Newspaper Page Text
W: I 1 11.
'What is Best for Maui
is Best for the News
If you wish Prosperity
Advertise in the News
WAILUKU, MAUI, T. II., SATURDAY, SEPTEMBER 6, 1913.
DOCTOR WITH ALLEGE
! :' .
Horrible Assault Case Ends With
One Year Sentence Was
Judge McKay sentenced Antone
Pnlu to one year in jail last Wed
nesday morning. The young man,
who is twenty years of age, bears
an unsavory record, and it is only
by luck that he is not now facing
a charge of murder, or manslaugh
ter, at least.
Antone has served jail sentences
for assault before the present oc
casion and, last year, he got nine
months for beating up his father.
Previously to that assault he had
threatened to shoot his parent. In
fact, the young man appears to be
one of the kind that become abso
lutely irresponsible when he takes
a few drinks.
The assault for which Antone is
now serving one year in jail, was
a particularily horrible one and the
victim is now in such a state that
his brain is affected and he cannot
even walk without assistance. The
assault which nearly entered the
murder class was committed at
Waiehu where a number of(Hawaii
ans were having what is called a
"good time." The convicted man
attacked the old native and, not
content with felling him with a
terrible blow-on the face, finished
the job by jumping up and down
on the victim's face with his heavy
The half-crazed Antone was
pulled off the unfortunate man and
then it was seen that the latter was
in a bad way. The police were
summoned and while the old native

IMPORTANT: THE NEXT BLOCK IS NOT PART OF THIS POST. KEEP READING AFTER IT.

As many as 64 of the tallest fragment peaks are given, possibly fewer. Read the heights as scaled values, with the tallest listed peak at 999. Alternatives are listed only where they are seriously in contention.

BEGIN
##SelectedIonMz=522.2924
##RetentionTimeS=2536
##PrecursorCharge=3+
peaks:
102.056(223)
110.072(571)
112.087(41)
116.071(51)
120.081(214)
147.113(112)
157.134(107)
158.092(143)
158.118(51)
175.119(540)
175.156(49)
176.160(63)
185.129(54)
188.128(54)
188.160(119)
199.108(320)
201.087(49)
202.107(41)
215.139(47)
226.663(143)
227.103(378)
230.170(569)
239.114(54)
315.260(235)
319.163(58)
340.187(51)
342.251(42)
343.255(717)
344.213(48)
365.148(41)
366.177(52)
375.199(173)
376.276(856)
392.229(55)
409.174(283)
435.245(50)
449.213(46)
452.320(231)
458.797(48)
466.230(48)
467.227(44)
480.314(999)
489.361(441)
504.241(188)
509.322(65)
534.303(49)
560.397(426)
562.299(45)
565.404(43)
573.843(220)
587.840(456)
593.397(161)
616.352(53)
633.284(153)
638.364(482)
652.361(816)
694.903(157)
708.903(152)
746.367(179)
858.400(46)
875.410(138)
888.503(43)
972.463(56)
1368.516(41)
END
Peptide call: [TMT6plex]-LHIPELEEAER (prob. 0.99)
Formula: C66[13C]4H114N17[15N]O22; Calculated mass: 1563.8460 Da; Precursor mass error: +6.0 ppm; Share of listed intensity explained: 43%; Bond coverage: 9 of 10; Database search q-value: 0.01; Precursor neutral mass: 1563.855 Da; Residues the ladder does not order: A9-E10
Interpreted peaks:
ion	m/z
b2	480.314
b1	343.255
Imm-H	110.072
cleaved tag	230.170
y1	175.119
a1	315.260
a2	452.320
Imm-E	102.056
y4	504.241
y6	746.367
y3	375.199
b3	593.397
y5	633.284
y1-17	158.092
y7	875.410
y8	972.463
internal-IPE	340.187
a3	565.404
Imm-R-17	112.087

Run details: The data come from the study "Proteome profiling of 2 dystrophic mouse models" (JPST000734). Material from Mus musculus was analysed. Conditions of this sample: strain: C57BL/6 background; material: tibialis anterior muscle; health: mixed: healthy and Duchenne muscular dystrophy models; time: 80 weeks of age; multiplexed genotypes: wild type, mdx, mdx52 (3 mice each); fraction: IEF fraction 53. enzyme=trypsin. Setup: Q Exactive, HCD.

went to the hospital, the brutal
Antone was taken to jail.
The victim of the assault was for
two weeks unconscious in the
hospital, and is now only a wreck
of his former self. One eye is de
stroyed and the bones surrounding
the optic are crushed into the cheek.
There is still a possibility that the
old man may never recover from
the injuries he received and that
he may die long before his time,
owing to the beating that he sus
tained. Banker Back
C. D. Lufkin, the well known
Wailuku banker, returned from a
living trip to the mainland, on
Tuesday last. Mr. Lufkin made
the round trip on the Siberia and
consequently, only had ten days in
California, However, with his usual
dash, he managed to do a lot of
business and also see a good deal of
"I did not see any symptoms of
panic in the financial world or
among the commercial interests,"
replied Mr. Lufkin to a question.
' 'In fact the wool people were the
only ones who said much. Free
wool will hurt many of the sheep
raisers, and tho wool growers in
Australia will benefit by the change
in the tariff.
If r ....
Money is tignt. sua som